The following is a list of possible value / criterion pairs for the jury nullification resolution.
A couple questions to kickstart your thinking: Why would we have checks on government? Why do we have jury trials, anyway? Why not just have judges decide innocence or guilt?
A work in progress. Suggest your own pairs in the comments!
C: Governmental Legitimacy / the Social Contract
If nullification is a "just check" on government power, it's because of the nature of government's relation to its citizens. A government that oversteps its bounds with unjust laws--even those that are initiated through democratic processes--has violated the social contract. Nullification, then, is a peaceful form of revolution. (You might compare these V/C pairs to those I wrote up for the vigilantism resolution a year ago.)
C: Popular Sovereignty
At its core, the U.S. strives to be democratic. Popular sovereignty--the idea that the people rule--is the foundation of democracy. Jury nullification places power in the hands of the people, the power to declare that the law is unjust, and that the government has overreached. Combine with arguments that institutions have been corrupted or have stagnated (undue corporate influence, special interest groups, etc.) and you can be the Noam Chomsky of jury nullification.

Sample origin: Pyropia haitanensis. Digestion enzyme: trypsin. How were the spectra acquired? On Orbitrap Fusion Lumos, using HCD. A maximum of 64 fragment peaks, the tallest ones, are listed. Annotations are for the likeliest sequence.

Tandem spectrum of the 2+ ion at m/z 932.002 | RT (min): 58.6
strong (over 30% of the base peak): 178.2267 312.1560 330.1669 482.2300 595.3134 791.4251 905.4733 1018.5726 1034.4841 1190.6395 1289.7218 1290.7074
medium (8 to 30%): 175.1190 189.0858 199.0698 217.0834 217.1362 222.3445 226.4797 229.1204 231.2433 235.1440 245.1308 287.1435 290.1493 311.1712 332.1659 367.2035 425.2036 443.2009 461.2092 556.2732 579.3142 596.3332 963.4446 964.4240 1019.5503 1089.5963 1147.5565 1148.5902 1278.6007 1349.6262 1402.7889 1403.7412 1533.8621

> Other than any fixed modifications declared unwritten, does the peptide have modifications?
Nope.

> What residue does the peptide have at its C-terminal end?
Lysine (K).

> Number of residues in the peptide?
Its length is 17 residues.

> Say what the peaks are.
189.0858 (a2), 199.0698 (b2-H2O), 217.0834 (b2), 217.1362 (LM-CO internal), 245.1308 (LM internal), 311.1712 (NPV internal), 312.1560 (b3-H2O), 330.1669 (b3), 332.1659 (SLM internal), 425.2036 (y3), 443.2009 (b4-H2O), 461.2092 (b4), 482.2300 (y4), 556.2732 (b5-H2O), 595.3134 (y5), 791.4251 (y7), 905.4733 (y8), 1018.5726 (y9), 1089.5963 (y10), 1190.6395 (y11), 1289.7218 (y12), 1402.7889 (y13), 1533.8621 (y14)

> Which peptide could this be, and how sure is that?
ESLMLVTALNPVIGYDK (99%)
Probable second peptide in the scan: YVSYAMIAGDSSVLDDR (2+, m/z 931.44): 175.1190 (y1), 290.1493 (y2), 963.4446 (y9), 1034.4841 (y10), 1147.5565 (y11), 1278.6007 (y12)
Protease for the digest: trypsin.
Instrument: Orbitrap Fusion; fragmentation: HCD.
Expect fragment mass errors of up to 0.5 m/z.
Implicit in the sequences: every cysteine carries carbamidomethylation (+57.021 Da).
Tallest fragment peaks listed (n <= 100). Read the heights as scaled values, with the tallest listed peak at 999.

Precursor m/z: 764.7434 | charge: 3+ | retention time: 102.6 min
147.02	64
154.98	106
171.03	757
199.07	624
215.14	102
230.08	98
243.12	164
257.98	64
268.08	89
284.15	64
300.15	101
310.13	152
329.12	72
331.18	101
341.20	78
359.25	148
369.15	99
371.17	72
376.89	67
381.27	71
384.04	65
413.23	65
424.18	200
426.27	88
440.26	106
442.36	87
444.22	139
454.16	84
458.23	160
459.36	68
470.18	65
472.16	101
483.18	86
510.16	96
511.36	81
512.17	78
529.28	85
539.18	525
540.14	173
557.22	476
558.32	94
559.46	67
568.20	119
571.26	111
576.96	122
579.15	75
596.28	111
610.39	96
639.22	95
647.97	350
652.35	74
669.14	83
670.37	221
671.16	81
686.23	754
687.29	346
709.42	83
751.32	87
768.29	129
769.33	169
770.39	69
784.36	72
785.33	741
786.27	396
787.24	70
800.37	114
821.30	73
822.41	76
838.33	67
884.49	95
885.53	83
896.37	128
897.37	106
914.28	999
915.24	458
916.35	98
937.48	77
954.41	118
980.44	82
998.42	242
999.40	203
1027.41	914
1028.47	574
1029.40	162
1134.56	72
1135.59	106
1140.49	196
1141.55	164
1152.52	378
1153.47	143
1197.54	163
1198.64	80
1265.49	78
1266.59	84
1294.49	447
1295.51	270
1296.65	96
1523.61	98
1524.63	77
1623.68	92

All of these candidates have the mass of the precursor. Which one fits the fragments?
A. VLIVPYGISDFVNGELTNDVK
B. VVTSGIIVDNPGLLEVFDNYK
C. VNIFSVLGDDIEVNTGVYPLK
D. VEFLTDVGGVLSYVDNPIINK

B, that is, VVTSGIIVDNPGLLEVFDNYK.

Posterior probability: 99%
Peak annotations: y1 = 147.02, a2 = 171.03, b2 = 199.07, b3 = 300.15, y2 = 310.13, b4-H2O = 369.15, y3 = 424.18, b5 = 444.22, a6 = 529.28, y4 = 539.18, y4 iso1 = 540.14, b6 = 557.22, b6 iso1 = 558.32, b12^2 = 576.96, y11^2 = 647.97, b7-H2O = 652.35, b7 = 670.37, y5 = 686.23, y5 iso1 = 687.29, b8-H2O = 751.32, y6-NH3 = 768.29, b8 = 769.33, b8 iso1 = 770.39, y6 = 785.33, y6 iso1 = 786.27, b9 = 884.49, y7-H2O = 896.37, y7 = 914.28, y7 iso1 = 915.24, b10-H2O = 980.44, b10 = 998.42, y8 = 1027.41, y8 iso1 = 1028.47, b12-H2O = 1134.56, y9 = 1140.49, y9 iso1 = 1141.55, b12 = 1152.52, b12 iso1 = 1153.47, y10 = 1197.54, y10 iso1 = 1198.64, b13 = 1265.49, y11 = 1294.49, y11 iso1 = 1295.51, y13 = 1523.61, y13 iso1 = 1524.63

V: Individual Rights
C: Reducing state power
Similar to the argument above: we live in an age of ever-expanding state power. The justice system in the United States is a well-oiled machine, grinding individuals to powder. Nullification jams the gears, protecting individual rights--especially of those who are unable to afford the best attorneys. (The War on Drugs makes this problem acute; see Paul Butler's Let's Get Free. for a former prosecutor's take on the practice.)
V: Justice / Democracy
C: The Rule of Law / Due Process of Law
It takes only one nullifier to hang a jury trial. This has the potential to jam the gears of justice, which is one of the primary reasons juries are never instructed about the power of nullification. Furthermore, it's patently unfair and undemocratic for one person to thwart societal standards.
Because of a little process called "voir dire," a potential nullifier is likely to have to lie--after all, no prosecutor is going to let a person who reviles the drug war stay on a jury in a drug case. But deontological ethics--especially Kant's--forbid lying, even for the sake of the good. (Here it helps to define "justice" as "moral rightness.")
V: The Rule of Law
C: Respecting legal expertise
Ordinary citizens, God bless 'em, don't understand the complexities of the law, questions of constitutionality, and the like. Although the United States has democratic aspects, it is ultimately a constitutional republic, which resists the fickle fervor of the masses. Leave legislation and judicial review to those who are not only appointed, but qualified to do them.
Going Either Way
In the United States, the Constitution, as the supreme law of the land, is the ultimate standard of justice. Is jury nullification constitutional? There's no right to it--the practice comes from common law--but it's not clearly unconstitutional, either. Essentially, the Supreme Court's few rulings on the subject say that it's a power juries have, but that jurors have no right to be told about it.
V: Societal Welfare
C: Consequentialism / Utilitarianism
If we should evaluate governmental actions--and checks on government power--in the light of their societal consequences, is jury nullification justified?